She was right, though. It is “If a body meet a body coming through the rye.” I didn’t know it then, though.
“I thought it was ‘If a body catch a body,'” I said. “Anyway, I keep picturing all these little kids playing some game in this big field of rye and all. Thousands of little kids, and nobody’s around — nobody big, I mean — except me. And I’m standing on the edge of some crazy cliff. What I have to do, I have to catch everybody if they start to go over the cliff — I mean if they’re running and they don’t look where they’re going I have to come out from somewhere and catch them. That’s all I’d do all day. I’d just be the catcher in the rye and all. I know it’s crazy, but that’s the only thing I’d really like to be. I know it’s crazy.”
“Wow,” says Bruce when I finish telling him the story. “That’s wild.”
Three years ago, Bruce Springsteen, a nice boy who loved rock ’n’ roll more than anything, was dragged into the ugly and brutal fluorescence of American celebrity. For all his naivete (that same naivete that allowed him, for one thing, to love rock ’n’ roll so much when everybody else had given up and gotten a job), and perhaps because of it, he bore up under the relentless scrutiny, managing in the process to acquit himself remarkably well during his first big league rock ’n’ roll tour. In the meantime, his record company made hay from his new celebrity and hustled his Born To Run album to number one on the charts and eventually to platinum sales figures. And, so, three years ago a “superstar” was born; surely, the poet must die.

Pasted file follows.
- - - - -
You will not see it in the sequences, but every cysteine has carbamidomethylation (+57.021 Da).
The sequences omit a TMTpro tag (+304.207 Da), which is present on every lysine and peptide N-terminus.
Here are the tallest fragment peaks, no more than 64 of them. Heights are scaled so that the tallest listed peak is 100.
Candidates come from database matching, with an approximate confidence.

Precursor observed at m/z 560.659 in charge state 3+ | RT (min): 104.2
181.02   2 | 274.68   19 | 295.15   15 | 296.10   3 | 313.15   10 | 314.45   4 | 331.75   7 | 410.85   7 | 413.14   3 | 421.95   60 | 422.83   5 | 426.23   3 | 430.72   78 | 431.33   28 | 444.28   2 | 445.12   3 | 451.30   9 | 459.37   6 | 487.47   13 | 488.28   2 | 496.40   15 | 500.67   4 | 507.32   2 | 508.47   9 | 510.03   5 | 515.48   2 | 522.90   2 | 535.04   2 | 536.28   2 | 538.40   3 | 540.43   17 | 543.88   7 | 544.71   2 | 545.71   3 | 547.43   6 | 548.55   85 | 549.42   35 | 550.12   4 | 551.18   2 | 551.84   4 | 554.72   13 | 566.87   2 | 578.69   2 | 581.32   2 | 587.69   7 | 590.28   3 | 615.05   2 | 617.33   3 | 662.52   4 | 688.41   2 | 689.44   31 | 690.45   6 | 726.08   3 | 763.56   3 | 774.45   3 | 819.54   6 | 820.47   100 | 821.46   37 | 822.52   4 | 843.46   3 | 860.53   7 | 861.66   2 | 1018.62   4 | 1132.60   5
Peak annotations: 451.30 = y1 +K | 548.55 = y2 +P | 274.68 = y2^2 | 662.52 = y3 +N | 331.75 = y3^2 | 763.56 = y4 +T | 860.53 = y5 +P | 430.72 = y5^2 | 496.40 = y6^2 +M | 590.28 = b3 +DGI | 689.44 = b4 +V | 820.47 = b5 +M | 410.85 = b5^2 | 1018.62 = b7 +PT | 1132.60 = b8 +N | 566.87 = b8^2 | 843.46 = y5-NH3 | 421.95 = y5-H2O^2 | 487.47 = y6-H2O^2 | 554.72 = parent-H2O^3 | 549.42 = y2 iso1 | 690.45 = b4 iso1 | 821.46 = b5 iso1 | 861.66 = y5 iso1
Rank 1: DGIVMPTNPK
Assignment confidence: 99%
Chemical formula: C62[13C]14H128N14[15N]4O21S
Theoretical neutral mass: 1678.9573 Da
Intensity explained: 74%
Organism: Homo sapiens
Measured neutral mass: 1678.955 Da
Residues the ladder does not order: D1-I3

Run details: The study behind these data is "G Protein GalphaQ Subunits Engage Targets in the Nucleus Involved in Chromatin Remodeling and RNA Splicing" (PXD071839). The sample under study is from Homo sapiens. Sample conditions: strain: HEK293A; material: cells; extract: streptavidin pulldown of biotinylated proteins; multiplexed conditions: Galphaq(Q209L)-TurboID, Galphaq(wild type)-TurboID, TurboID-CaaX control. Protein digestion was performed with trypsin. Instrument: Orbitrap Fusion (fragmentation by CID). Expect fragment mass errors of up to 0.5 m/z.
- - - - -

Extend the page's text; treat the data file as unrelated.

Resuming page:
Darkness On The Edge Of Town took eleven months to record. Legal disputes of the kind that tend to accrue to anyone who is suddenly rich and famous occupies the remainder of his over two year layoff. But what appears to have really happened during this period is that Bruce Springsteen stood back, took stock of his world both in and, more importantly, out of rock ’n’ roll, and focused back on his career with a newly keen and powerful vision, becoming more the artist than ever. This talent no longer overwhelms him on Darkness but is harnessed fully to a coherent, usually incisive, and definitely more mature view of the world.
“This album’s stripped down,” Springsteen says, “to run as clean as possible and stay true.”
Paradoxically while it is stripped down, it is also more complete. Where there was once only hope, now there is also warning. Where he once dealt only with youthfulness and “kids,” he now also deals with age (“Racing In The Street”) and parents (“Factory,” “Adam Raised A Cain”). Where everything used to be about movement, the faster the better, now there is a concern with standing still and stiller (“Factory,” “Streets Of Fire”). Where a sense of community was all-important, with Spanish Johnny and the Magic Rat and Puerto Rican Jane and Eddie and a whole host of people crisscrossing one another’s lives, now a man stands alone on a hill, having lost everything and everyone, in “Darkness On The Edge Of Town.” Where he once put certain things into occasionally inadequate words, now he knows to wail wordlessly. Not that Bruce has forsaken the highway, the kids, the gang, the words, or any of that, just that on this new album these concerns have unfolded to reveal their many facets, their true intricacies and subtleties.
“Darkness,” says Springsteen, “is a confrontation with a lot of things. Born To Run had a certain romantic feel. This is more realistic.”